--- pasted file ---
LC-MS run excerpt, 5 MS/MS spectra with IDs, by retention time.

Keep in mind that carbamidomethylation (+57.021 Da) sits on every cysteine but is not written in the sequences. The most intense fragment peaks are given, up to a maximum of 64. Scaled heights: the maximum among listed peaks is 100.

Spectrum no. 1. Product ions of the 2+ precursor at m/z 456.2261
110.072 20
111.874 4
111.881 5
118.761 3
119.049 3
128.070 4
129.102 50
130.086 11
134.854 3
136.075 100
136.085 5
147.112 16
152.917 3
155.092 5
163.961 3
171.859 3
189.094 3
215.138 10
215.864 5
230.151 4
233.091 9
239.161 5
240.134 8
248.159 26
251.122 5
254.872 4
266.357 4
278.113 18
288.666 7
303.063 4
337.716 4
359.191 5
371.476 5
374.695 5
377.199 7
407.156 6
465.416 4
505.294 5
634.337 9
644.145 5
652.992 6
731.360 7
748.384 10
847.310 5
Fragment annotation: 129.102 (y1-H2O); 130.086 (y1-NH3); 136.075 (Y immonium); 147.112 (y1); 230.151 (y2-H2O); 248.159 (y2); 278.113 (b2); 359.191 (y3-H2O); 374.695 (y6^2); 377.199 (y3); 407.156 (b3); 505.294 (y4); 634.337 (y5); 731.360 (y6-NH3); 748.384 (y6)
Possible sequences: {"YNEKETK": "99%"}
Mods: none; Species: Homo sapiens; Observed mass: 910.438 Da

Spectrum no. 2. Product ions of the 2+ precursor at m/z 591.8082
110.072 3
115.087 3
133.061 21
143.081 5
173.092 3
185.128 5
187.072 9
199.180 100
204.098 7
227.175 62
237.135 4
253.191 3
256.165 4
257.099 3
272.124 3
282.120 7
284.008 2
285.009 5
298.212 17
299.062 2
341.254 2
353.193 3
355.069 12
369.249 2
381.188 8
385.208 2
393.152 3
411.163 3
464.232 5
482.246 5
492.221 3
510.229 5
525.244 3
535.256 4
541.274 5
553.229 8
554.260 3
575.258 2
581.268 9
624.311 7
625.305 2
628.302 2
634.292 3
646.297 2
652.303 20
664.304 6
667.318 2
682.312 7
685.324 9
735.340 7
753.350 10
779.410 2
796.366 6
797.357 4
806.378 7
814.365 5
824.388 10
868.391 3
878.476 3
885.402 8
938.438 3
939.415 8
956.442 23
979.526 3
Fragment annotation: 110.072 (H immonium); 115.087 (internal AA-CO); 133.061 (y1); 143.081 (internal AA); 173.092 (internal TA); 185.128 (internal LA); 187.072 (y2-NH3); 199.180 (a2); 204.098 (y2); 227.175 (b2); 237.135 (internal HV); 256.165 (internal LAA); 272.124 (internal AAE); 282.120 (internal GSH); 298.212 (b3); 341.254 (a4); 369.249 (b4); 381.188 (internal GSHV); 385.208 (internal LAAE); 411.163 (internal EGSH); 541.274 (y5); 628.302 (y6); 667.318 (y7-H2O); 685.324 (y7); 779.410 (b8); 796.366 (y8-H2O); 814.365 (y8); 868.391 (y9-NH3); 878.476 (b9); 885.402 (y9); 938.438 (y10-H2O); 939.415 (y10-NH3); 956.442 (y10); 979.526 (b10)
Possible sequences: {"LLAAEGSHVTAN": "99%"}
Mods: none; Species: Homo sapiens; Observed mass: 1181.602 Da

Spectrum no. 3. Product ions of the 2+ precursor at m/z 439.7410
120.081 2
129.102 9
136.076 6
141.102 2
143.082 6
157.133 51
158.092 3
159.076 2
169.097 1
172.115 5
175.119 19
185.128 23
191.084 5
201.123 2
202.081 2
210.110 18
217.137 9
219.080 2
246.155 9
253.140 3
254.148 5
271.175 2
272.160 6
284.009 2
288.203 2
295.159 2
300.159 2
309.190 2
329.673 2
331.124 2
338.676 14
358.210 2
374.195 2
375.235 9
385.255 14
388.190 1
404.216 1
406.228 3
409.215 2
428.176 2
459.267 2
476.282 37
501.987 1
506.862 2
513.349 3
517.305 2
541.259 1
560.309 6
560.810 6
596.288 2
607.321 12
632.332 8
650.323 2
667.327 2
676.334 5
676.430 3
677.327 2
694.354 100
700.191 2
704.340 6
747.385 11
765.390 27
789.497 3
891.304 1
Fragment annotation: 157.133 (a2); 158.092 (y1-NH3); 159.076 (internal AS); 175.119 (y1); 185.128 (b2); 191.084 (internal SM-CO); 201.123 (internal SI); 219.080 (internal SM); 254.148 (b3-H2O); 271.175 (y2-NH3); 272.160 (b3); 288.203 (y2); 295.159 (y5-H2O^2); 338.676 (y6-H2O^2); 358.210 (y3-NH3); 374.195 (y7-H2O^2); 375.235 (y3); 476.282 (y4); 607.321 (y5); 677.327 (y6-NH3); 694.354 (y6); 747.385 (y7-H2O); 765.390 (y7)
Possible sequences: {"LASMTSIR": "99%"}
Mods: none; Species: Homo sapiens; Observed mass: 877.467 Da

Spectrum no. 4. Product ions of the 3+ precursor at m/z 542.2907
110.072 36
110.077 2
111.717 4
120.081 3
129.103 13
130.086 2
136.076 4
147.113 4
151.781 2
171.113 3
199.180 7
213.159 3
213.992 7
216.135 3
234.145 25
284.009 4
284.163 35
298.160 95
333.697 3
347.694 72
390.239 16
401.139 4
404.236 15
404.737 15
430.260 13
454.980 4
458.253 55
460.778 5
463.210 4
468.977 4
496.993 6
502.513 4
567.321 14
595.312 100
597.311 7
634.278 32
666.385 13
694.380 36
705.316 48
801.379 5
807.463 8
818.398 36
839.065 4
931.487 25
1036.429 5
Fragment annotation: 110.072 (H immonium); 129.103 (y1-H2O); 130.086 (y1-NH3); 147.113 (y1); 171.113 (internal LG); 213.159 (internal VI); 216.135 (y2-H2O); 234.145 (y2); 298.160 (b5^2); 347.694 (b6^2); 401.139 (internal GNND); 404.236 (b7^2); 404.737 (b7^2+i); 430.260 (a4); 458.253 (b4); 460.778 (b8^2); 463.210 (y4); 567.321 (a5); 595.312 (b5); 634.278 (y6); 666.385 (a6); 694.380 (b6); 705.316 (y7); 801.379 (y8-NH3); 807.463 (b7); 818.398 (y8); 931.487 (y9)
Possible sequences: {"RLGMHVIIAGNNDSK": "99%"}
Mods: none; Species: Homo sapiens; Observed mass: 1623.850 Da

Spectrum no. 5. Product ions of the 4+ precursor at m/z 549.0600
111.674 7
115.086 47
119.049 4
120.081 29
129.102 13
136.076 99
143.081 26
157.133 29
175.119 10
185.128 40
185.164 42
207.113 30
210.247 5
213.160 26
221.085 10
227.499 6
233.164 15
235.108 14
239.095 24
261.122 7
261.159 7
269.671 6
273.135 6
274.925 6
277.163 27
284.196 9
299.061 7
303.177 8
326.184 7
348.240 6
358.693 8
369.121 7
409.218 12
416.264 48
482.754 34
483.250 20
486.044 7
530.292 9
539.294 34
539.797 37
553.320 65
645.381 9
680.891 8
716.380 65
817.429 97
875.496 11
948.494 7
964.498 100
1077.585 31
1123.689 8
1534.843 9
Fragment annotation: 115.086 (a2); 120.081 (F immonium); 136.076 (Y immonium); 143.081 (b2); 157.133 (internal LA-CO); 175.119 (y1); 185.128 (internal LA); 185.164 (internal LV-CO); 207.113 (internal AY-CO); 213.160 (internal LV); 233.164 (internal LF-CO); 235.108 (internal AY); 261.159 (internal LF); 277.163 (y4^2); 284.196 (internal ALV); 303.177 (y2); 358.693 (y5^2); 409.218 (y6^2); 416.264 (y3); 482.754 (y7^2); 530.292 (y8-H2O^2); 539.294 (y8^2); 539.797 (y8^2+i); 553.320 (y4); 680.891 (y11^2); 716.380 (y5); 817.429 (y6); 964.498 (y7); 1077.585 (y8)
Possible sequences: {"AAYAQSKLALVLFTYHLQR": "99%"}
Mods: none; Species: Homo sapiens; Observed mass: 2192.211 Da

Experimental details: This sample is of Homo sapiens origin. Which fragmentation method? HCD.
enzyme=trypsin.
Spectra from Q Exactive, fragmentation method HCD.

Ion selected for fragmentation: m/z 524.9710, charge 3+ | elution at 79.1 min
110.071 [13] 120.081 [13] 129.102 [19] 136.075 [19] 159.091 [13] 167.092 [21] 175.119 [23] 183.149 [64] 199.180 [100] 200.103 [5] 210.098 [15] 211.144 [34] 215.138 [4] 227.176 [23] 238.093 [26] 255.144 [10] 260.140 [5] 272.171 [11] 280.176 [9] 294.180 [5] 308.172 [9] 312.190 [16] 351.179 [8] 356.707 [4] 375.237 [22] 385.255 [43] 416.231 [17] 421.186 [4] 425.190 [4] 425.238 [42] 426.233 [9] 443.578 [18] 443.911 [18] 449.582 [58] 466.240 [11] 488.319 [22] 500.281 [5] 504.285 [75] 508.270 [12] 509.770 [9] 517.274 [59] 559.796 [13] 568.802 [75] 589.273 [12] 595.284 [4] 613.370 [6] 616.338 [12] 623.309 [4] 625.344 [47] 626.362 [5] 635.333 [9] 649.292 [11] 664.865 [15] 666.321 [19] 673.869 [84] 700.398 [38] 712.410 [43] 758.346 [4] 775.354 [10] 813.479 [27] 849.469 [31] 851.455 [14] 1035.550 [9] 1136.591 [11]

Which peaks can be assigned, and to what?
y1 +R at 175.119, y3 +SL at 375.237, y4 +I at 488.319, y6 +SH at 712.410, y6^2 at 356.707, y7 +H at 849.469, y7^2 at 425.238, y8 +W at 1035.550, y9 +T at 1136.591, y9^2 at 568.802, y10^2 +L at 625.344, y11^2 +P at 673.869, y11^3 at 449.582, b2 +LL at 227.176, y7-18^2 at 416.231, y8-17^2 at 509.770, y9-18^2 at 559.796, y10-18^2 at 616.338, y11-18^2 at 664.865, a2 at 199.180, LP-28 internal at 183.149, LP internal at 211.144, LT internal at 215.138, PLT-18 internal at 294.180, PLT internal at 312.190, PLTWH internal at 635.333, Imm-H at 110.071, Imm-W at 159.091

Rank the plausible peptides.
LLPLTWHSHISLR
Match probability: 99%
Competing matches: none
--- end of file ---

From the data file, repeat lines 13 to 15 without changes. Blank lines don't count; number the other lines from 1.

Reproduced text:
136.075 100
136.085 5
147.112 16